In patient reimbursement systems
The inpatient hospital services in Illinois are defined as the health care services usually offered by approved general hospitals, although does not include some inpatient services for which specific participation requirements are necessitated. The general inpatient services includes surgical, medical, orthopedic, paediatric, intensive care services, maternity and many others Inpatient services are enclosed when the medical necessity of the patient for healthcare services on the mode of inpatient are documented (Illinois Department of Healthcare and Family Services, 2010). If surgery is performed, the provider must indicate the attending physician and the operating surgeon identification numbers on the institutional claim form.
The inpatient service reimbursement is inclusive of everything; if upon realizing the need to transfer an inpatient to an improved facility, the hospital will be responsible for the payment of the specialized or additional services offered by the other hospital. The parent hospital should ascertain the adjuvant services done at the referred hospital and indicate the charges on the inpatient claim. The other hospital is not in a position to claim reimbursement for the adjuvant services rendered. The inpatient reimbursement system also directs that the day a patient initiates a leave of absence should be treated as the discharge date and should not enclosed as the number of day the inpatient services were rendered unless the patient returns to the facility before the end of the day; midnight. The aggregated number of days that charges can be billed on should not exceed the number of days sanctioned by the legitimate utilization review authority.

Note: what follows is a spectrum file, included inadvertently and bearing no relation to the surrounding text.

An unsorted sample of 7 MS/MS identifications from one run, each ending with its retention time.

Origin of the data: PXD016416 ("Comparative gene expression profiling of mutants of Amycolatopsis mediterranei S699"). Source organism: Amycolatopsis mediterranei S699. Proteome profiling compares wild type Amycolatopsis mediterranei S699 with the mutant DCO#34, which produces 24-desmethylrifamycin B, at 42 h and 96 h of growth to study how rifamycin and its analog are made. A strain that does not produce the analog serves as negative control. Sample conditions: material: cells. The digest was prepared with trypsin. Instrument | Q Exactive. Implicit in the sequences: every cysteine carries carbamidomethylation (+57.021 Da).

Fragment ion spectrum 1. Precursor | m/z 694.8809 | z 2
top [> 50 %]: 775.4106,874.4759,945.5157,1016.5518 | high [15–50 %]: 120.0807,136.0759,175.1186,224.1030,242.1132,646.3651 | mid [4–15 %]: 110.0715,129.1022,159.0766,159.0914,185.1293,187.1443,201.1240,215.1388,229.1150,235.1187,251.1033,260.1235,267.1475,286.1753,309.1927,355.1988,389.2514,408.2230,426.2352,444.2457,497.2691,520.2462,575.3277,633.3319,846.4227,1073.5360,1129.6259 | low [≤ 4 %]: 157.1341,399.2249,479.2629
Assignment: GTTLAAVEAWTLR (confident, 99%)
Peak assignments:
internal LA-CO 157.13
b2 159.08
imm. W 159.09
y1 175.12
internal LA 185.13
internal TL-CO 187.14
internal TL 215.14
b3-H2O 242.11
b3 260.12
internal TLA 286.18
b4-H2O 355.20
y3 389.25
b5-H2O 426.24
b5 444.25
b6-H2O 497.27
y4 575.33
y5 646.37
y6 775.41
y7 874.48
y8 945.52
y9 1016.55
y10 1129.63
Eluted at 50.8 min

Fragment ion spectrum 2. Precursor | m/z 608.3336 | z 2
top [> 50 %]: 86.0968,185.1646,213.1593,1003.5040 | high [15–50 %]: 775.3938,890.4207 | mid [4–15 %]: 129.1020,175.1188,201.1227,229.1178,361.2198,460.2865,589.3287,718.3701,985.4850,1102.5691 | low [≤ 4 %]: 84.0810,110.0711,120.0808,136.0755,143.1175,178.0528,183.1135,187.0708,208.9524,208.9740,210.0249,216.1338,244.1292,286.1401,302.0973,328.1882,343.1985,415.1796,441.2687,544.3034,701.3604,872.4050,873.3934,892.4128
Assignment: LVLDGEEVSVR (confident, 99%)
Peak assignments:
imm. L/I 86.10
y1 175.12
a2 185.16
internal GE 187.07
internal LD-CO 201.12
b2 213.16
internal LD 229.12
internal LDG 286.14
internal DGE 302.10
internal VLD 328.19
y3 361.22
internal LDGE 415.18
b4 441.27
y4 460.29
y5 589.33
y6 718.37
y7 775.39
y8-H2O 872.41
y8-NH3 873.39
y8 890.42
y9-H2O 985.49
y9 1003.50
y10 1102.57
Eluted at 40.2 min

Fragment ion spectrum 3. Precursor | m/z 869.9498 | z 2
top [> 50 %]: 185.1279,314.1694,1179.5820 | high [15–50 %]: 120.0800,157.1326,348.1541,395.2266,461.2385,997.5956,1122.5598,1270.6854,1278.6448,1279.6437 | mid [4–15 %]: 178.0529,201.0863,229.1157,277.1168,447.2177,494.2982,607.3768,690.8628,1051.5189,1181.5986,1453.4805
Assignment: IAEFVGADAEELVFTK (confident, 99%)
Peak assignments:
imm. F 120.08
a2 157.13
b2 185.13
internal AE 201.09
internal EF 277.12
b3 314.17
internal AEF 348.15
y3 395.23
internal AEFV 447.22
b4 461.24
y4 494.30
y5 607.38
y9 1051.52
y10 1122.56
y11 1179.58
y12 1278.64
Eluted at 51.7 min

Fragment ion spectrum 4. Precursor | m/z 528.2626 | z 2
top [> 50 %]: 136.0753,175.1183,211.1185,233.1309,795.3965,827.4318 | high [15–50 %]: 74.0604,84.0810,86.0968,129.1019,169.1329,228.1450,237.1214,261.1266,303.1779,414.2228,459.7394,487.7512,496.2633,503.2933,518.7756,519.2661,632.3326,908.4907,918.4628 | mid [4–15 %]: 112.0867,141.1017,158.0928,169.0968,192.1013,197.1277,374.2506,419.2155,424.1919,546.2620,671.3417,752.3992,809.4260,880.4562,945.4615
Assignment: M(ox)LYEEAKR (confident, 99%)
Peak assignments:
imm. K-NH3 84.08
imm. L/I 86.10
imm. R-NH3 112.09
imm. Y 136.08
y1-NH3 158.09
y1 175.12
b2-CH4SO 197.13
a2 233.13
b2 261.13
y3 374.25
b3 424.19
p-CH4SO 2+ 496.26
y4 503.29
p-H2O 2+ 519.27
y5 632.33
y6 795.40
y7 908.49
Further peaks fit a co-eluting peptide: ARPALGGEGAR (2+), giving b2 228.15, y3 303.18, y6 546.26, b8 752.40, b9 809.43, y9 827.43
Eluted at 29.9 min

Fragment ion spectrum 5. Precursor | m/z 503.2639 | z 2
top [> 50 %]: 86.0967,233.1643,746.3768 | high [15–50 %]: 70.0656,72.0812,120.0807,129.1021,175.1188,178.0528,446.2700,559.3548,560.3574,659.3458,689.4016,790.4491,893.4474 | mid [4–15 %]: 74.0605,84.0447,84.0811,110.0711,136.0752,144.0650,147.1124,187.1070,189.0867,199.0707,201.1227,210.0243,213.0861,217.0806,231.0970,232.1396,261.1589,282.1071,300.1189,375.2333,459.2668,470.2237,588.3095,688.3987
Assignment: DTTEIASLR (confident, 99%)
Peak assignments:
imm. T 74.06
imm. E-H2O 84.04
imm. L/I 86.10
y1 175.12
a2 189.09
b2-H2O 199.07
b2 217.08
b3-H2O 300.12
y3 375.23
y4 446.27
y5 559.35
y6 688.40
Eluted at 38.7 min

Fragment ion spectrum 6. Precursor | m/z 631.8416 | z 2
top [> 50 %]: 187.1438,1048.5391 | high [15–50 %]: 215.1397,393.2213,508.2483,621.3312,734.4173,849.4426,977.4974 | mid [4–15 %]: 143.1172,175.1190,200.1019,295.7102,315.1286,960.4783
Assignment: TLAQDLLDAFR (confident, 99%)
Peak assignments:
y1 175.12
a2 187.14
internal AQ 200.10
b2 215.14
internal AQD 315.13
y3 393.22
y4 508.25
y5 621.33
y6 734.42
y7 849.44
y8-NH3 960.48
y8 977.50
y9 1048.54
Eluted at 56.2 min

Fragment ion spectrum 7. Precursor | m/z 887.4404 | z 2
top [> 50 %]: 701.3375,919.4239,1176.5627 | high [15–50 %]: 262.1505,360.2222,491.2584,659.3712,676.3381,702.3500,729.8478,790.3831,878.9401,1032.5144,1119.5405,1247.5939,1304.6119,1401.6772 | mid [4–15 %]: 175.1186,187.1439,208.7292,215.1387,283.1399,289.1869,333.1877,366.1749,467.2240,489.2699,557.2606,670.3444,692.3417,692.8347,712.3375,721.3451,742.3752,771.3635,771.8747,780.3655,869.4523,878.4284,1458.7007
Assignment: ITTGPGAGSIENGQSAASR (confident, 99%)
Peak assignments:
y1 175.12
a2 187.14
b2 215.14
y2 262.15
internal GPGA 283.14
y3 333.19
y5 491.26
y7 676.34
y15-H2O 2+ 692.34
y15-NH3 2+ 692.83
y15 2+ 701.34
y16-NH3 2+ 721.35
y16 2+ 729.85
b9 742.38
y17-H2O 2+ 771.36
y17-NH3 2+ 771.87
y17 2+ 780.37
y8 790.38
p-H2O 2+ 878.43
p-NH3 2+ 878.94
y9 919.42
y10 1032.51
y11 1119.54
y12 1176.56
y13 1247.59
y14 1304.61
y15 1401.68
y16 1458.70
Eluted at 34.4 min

The Inpatient payments in Illinois State include two methods of reimbursement that is, the per diem and diagnosis related groups (DRGs).
Per Diem reimbursement